Wide receiver – Amari Cooper 48, Michael Crabtree 35, Seth Roberts 34, Cordarelle Patterson 27, Johnny Holton 4
Tight end – Jared Cook 44, Lee Smith 26, Clive Walford 12
Offensive line – Gabe Jackson 57, Kelechi Osemele 57, Rodney Hudson 57, Donald Penn 57, Marshall Newhouse 57, Jon Feliciano 1

Defensive line – Khalil Mack 44, Eddie Vanderdoes 31, Denico Autry 26, Mario Edwards 24, Jihad Ward 24, James Cowser 18, Justin Ellis 15, Treyvon Hester 14
Linebacker – Cory James 56, Bruce Irvin 38, Nicholas . 25, Tyrell Adams 21, Marquel Lee 10
Cornerback –David Amerson 56, TJ Carrie 56, Gareon Conley 46
Safety – Karl Jospeh 56, Reggie Nelson 56

Erik Harris 23, Shalom Luani 23, James Cowser 18, Giorgio Tavecchio 15, Antonio Hamilton 15, Xavier Woodson-Luster 14, Johnny Holton 13, Tyrell Adams 13, Lee Smith 12, Jon Feliciano 11, DeAndre Washington 11, Marquette King 10, Jon Condo 10, Clive Walford 9, Marquel Lee 9, Dexter McDonald 8, Karl Joseph 8, Cordarrelle Patterson, Vadal Alexander 7, Marshall Newhouse 7, Kelechi Osemele 7, Gabe Jackson 7, Justin Ellis 7, Denico Autry 6, Jalen Richard 6, TJ Carrie 5, Khalil Mack 5, Bruce Irvin 5, Eddie Vanderdoes 5, Treyvon Hester 5, Gareon Conley 2, Amari Cooper 1, Jared Cook 1, Cory James 1


QB EJ Manuel

Connor Cook, , Keith McGill, Jamize Olawale, Jylan Ware, David Sharpe, Darius Latham, Sean Smith

New Raiders DC explains what attracted him to joining Jon Gruden


New Raiders DC explains what attracted him to joining Jon Gruden

Paul Guenther and Jay Gruden are great friends. The bond formed in Cincinnati, when both guys were Bengals assistants.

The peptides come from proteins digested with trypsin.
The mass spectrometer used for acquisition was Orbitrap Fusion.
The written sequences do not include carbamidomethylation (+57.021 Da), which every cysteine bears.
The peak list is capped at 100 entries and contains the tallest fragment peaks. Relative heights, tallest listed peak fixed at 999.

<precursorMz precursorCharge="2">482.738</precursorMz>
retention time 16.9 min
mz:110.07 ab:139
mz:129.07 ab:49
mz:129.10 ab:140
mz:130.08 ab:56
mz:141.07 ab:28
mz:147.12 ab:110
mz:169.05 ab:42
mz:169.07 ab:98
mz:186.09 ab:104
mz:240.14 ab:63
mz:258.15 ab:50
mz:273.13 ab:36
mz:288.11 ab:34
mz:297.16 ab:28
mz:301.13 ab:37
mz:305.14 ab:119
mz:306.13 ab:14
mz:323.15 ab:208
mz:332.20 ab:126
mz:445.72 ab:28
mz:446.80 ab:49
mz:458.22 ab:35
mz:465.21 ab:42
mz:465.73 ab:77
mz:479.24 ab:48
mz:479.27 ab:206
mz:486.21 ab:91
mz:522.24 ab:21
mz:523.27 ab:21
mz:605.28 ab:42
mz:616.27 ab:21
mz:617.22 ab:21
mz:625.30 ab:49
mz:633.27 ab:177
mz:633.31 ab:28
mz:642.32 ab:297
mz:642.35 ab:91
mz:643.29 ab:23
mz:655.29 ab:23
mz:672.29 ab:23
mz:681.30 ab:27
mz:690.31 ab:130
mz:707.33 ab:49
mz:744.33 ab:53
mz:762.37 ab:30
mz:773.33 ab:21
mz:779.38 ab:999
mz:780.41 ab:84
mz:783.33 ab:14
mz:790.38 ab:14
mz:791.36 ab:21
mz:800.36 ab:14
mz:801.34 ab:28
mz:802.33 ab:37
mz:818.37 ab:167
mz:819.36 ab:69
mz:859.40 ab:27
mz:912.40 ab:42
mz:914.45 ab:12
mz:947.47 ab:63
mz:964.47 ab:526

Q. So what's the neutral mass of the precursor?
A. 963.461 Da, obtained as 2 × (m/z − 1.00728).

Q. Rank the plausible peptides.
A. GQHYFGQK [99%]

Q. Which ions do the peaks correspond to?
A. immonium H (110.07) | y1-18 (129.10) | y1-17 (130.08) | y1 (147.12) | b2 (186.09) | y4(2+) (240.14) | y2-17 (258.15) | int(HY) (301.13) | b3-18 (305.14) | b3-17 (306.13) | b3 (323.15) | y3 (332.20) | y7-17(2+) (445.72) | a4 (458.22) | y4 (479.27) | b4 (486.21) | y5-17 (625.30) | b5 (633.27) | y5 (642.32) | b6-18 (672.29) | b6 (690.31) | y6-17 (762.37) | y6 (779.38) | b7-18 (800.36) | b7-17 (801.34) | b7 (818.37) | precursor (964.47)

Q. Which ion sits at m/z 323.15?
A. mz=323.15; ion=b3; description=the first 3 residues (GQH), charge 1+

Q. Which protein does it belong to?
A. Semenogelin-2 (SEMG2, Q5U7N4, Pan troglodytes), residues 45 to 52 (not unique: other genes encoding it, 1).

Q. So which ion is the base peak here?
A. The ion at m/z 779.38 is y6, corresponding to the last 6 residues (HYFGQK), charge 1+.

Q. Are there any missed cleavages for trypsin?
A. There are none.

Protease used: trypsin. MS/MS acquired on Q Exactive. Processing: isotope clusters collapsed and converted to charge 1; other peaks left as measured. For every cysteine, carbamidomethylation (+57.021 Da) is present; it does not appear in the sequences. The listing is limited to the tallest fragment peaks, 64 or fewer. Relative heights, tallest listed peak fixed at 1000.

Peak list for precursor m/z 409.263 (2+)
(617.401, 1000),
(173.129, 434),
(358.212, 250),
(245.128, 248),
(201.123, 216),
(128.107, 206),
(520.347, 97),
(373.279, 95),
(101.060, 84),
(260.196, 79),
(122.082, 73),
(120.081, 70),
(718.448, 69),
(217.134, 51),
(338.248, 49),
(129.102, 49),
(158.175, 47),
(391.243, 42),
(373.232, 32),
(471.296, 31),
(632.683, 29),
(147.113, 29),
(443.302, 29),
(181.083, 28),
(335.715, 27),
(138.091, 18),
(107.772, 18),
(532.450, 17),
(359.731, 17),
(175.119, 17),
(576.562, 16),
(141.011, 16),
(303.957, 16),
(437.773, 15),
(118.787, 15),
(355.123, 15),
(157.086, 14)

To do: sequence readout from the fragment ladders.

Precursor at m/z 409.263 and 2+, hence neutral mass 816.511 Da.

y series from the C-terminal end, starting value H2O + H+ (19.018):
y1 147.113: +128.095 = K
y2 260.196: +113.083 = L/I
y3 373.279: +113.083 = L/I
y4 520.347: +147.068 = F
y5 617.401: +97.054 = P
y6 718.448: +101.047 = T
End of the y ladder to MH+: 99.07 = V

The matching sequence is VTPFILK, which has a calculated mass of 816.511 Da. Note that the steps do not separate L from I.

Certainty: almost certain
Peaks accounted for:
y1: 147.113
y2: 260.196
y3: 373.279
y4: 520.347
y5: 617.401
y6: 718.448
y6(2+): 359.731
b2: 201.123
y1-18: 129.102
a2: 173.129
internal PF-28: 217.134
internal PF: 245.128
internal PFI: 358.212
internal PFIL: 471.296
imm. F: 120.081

Jay Gruden moved on to Washington, and has been that club’s head coach since 2014. Last year, Jay Gruden tried to bring Guenther with him. The Bengals, however, wouldn’t let Guenther out of his contract.

It expired this month, allowing Jay’s brother Jon Gruden to purchase this hot commodity. The Bengals tried to keep him with a lucrative contract offer, but Guenther’s mind was made. He took the job as Gruden’s defensive coordinator, and the four-year contract that came with it. This is about more than money. Jon Gruden presented a unique opportunity worthy of Guenther moving on after 15 years in Cincinnati.

“I’ve known Jon for a long time,” Guenther said this week in a conference call. “Just the ability to come with him and start something fresh from the ground up really excited me. I’ve been in Cincinnati for a long time. My kids were basically raised there. I know a lot of the players. But to have this opportunity with Jon coming to the Raiders and the brand of the Raiders really attracted me. Overall, just an opportunity to come coach with him, see him do it, see how he runs this organization, this team, would be a great thing for me to learn from.”